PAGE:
If you’re training for general athleticism, pistol & goblet squats can pose a challenge, while the Dragon squat can be an ultimate goal. People vary differently from proportions to athletic level, meaning that the hardest squat variation for you may not necessarily be the same for someone else.

We’d love to hear from you as well. Let us know which of these squat variations you’ve tried. Also, which newly discovered variations are you looking forward to trying soon? Leave a comment with your thoughts and remember to follow us on our social media pages if you;re looking for content.

Referenses:

  1. Alex Silva Ribeiro, Erick D. dos Santos, João Pedro Nunes, Matheus Amarante do Nascimento, Ágatha Graça, Ewertton Bezerra, Jerry Mayhew, ”A Brief Review on the Effects of the Squat Exercise on Lower-Limb Muscle Hypertrophy,” Strength & Conditioning Journal (Publish Ahead of Print)
  2. David R. Clark, Michael I. Lambert, Angus M. Hunter, “Trunk Muscle Activation in the Back and Hack Squat at the Same Relative Loads,” The Journal of Strength and Conditioning Research vol. 33, no. 1 (2019), S60-S69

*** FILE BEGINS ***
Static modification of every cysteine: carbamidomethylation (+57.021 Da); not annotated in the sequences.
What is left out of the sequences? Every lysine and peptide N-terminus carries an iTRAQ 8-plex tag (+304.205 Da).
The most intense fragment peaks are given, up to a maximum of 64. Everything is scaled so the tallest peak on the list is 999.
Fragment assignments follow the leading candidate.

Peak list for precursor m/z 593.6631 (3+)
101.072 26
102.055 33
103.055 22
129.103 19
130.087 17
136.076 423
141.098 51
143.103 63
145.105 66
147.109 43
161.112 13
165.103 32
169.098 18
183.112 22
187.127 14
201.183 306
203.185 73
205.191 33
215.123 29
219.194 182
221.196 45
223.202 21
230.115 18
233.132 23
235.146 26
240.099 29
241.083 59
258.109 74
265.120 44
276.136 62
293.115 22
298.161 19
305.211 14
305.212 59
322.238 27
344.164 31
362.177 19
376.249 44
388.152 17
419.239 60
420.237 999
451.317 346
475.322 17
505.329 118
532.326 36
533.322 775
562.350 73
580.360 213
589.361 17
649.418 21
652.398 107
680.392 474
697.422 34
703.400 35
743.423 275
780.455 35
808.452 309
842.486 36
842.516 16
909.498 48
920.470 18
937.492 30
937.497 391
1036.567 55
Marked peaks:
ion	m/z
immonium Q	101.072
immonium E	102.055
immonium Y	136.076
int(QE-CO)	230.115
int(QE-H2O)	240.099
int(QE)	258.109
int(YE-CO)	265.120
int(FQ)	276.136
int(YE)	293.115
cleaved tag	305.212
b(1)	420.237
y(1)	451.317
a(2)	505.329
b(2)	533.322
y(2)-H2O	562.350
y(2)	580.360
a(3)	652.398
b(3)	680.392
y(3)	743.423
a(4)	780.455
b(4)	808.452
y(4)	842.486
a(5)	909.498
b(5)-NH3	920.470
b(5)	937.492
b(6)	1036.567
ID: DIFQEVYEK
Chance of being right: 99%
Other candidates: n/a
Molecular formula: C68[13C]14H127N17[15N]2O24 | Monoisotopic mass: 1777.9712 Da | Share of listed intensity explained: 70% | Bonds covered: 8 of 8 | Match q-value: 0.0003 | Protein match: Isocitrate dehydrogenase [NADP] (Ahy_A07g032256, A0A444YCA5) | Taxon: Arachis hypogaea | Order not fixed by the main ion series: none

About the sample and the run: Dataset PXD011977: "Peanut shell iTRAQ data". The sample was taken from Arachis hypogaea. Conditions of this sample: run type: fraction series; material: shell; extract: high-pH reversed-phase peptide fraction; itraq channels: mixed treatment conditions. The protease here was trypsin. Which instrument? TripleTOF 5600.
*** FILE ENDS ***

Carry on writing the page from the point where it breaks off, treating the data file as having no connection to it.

3. Ethan R. Mackey, Bryan L. Riemann, “Biomechanical Differences Between the Bulgarian Split-Squat and Back Squat,“ International Journal of Exercise Science vol. 14, no. 1 (2021), 533-543
  4. Jesús G. Pallarés, Alejandro M. Cava, Javier Courel-Ibáñez, Juan José González-Badillo, Ricardo Morán-Navarro, “Full squat produces greater neuromuscular and functional adaptations and lower pain than partial squats after prolonged resistance training,” European Journal of Sport Science vol. 20, no. 1 (2020), 115-124
  5. Jonathan C. Gullett, Mark D. Tillman, Gregory Gutierrez, John W. Chow, “A Biomechanical Comparison of Back and Front Squats in Healthy Trained Individuals,” The Journal of Strength and Conditioning Research vol. 23, no. 1 (2008), 284-92
  6. Madeshwaran Elumalai, K. Jothi Prasanna, “Influence of pistol squat on decline angle and hamstring muscle activity in an healthy population,” Journal of Kinesiology and Exercise Sciences vol. 31, no. 93 (2021),11-20
  7. Sean P. Flanagan, George J. Salem, “Bilateral differences in the net joint torques during the squat exercise,” The Journal of Strength and Conditioning Research vol. 21, no. 4 (2007), 1220-1226
  8. All photos are made by our Torokhtiy Media Team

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Author: Jacek Szymanowski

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With over 30 years of fighting experience, specialization in nutrition coaching for athletes, and expertise in metabolic health and dietary strategies, Jacek offers a comprehensive approach to optimizing your performance and well-being. Backed by a Master of Science degree in Biotechnology, Jacek remains at the forefront of scientific advancements, ensuring that his coaching is always evidence-based and up-to-date.